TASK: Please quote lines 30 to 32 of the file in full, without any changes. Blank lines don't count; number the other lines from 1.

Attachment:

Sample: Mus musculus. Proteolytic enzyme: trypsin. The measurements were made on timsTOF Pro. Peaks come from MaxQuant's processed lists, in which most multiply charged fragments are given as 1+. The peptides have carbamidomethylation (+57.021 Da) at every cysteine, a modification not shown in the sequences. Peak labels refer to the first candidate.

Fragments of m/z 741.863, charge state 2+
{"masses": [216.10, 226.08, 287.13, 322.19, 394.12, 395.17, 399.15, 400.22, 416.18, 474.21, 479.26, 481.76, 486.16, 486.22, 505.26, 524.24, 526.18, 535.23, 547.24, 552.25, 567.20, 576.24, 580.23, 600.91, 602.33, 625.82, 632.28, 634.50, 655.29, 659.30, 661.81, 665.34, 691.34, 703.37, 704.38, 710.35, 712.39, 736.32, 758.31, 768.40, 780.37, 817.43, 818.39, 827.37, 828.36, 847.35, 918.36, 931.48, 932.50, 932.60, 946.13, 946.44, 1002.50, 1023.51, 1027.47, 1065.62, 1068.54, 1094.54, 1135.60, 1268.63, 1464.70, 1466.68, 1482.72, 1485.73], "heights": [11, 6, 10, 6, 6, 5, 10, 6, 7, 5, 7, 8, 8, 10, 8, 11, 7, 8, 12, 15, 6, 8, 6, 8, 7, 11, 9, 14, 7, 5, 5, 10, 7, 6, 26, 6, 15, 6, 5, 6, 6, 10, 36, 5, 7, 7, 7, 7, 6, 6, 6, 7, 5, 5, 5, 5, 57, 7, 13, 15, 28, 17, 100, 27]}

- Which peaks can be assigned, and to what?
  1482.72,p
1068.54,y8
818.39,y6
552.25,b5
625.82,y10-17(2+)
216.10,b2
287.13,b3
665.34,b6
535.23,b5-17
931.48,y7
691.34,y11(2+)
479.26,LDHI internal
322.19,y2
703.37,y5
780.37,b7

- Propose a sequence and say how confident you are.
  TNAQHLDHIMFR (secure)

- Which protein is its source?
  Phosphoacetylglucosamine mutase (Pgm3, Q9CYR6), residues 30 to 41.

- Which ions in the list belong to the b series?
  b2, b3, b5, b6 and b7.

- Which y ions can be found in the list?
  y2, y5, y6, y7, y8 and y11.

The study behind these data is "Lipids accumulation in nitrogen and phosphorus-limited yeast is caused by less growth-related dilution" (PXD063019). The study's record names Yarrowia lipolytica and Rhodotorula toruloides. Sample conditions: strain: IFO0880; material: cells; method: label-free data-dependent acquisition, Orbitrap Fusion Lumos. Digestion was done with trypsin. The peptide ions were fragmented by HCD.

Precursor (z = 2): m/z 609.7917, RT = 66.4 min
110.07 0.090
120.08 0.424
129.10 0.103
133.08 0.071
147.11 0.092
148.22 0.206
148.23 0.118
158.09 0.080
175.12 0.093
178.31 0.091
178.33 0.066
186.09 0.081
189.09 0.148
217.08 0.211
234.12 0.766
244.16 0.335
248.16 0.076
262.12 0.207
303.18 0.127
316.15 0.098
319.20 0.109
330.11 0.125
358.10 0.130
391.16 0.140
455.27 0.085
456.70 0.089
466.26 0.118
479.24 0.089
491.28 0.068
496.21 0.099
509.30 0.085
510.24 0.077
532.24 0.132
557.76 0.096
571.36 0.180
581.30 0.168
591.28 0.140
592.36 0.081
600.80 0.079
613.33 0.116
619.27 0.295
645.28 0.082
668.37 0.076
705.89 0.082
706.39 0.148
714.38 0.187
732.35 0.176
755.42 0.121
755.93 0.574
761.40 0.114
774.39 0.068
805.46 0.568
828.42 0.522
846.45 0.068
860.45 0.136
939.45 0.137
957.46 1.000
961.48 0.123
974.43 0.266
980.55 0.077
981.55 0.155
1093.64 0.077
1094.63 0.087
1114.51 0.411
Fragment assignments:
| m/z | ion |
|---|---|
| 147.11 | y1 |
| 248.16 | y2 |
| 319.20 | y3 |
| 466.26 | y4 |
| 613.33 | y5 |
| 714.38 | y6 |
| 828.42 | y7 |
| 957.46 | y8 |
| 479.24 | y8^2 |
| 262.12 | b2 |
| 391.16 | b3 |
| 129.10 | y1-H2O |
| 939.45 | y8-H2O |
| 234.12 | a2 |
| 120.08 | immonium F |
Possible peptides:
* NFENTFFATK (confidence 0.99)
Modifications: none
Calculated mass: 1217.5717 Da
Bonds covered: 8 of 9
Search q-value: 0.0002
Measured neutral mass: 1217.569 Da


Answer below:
110.07 0.090
120.08 0.424
129.10 0.103